Archive for the ‘Finance’ Category

Three Buses

September 30, 2017

There’s a well-known British gripe about the bus service—you wait forever, then three come at once.

I’m using that to go a little further down the automation road. The UK Labour Party conference took place last week, and Jeremy Corbyn, who since the June 2017 election fancies his chances, spoke to his audience about plans for a robot tax.

The reaction from the manufacturing sector and the Tory press was swift—the word Luddite was very much in evidence.  The left, of course, was quick to support the idea. When we compare the two articles (using the Private Eye sobriquets), the Torygraph one is just demagoguery, the Grauniad piece is better thought through.

Corbyn diluted the message for political reasons, but it’s an important discussion.

First out of the post was South Korea, which is currently ruled by the liberal Min Ju party. In early August, the Koreans announced that tax incentives would be limited on automation investments.

This is not a ‘robot tax’ as such, but it does recognize that if the state provides a safety net for its citizens, that service must be funded by society.

Traditionally, this has been paid for by corporations and job-holding citizens, and a strong shift toward automation means that more citizens will lose their jobs—if we assume for this analysis that demography remains unchanged, then governments will find it increasingly difficult to support their citizens.

The choices are stark, but partial options could be combined.

  • The Luddite option—freeze automation
  • The Robot Tax—increase revenue from companies which reduce their workforce
  • Increase debt—business as usual, pretend the problem doesn’t exist
  • Reduce benefits—when a threshold is broken, there will be blood on the streets

The alternative view to all this is that Artificial Intelligence (AI) will create more jobs than it destroys. That’s one area where the debate is particularly hot.

The three buses problem. Transport researchers have built mathematical models to study this problem (hint: it never happens on the underground).

PwC put out a press release on AI and jobs in March 2017, which is disturbing on two counts—the numbers are compelling, but the interpretation is weak.

The study states that up to 30% of UK jobs will be gone by 2030, but ‘this should be offset by job gains elsewhere in the economy.’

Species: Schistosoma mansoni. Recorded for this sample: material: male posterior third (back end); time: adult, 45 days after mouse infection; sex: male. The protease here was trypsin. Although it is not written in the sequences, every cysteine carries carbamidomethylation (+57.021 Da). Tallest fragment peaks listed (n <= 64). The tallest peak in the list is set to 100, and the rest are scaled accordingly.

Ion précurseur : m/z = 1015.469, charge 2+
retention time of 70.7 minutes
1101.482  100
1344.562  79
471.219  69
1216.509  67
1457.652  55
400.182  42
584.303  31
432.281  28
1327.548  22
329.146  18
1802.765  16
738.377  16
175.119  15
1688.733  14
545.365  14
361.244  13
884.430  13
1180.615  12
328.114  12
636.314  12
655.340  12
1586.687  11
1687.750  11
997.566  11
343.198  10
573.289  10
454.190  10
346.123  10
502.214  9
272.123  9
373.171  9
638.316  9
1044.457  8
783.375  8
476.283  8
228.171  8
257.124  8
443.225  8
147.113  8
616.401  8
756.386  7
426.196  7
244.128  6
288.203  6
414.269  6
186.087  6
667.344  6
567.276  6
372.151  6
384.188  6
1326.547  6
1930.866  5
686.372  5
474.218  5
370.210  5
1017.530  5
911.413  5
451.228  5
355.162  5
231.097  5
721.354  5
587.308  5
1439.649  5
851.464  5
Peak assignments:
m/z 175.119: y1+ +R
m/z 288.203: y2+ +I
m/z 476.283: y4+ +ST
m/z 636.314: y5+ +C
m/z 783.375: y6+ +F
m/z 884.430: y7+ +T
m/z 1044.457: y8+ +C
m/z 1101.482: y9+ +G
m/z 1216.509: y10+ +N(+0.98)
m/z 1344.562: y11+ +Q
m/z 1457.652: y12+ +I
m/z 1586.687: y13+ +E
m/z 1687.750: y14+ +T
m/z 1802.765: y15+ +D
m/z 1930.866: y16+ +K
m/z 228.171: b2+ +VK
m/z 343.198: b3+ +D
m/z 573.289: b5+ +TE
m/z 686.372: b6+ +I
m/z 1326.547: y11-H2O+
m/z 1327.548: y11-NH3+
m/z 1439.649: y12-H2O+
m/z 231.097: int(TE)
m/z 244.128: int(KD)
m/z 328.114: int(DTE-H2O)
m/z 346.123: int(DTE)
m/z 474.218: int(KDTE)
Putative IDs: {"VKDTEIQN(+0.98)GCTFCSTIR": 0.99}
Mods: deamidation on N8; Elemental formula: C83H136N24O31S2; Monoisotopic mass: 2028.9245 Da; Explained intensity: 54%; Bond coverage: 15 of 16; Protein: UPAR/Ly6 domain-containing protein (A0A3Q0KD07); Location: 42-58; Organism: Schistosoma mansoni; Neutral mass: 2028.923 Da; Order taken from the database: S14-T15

The only suggestions for that last part are that a higher level of education will be needed for those new jobs, and they will be more social in nature.

PwC also tells us that in the US, the job loss number is 38%, and in Germany, 35%.

So there’s one key question—which side is right: AI job gain or AI job loss?

To find out, I asked a machine.

“Google, what new jobs will be created by artificial intelligence?”

A study by Accenture helped me out. Apparently, there are three fascinating entirely new job categories. These are:

  • Trainers
  • Explainers
  • Sustainers

I’ve abridged some of the explanatory text below, because in humans, tedium can easily set in.

Humans in these roles will complement the tasks performed by cognitive technology, ensuring that the work of machines is both effective and responsible.

Trainers

This first category of new jobs will need human workers to teach AI systems how they should perform…
…they teach AI algorithms how to mimic human behaviors.

Customer service chatbots, for example, need to be trained to detect the complexities and subtleties of human communication…
…Yahoo engineers have developed an algorithm that can detect sarcasm on social media and websites with an accuracy of at least 80%.

Consider, then, the job of “empathy trainer” — individuals who will teach AI systems to show compassion…
…Humans are now training the Koko algorithm to respond more empathetically to people who, for example, are frustrated that their luggage has been lost, that a product they’ve bought is defective, or that their cable service keeps going on the blink even after repeated attempts to fix it.

Without an empathy trainer, Alexa might respond to a user’s anxieties with canned, repetitive responses such as “I’m sorry to hear that” or “Sometimes talking to a friend can help.”

The second category of new jobs — explainers — will bridge the gap between technologists and business leaders. Explainers will help provide clarity, which is becoming all the more important as AI systems’ opaqueness increases. Many executives are uneasy with the “black box” nature of sophisticated machine-learning algorithms, especially when the systems they power recommend actions that go against the grain of conventional wisdom.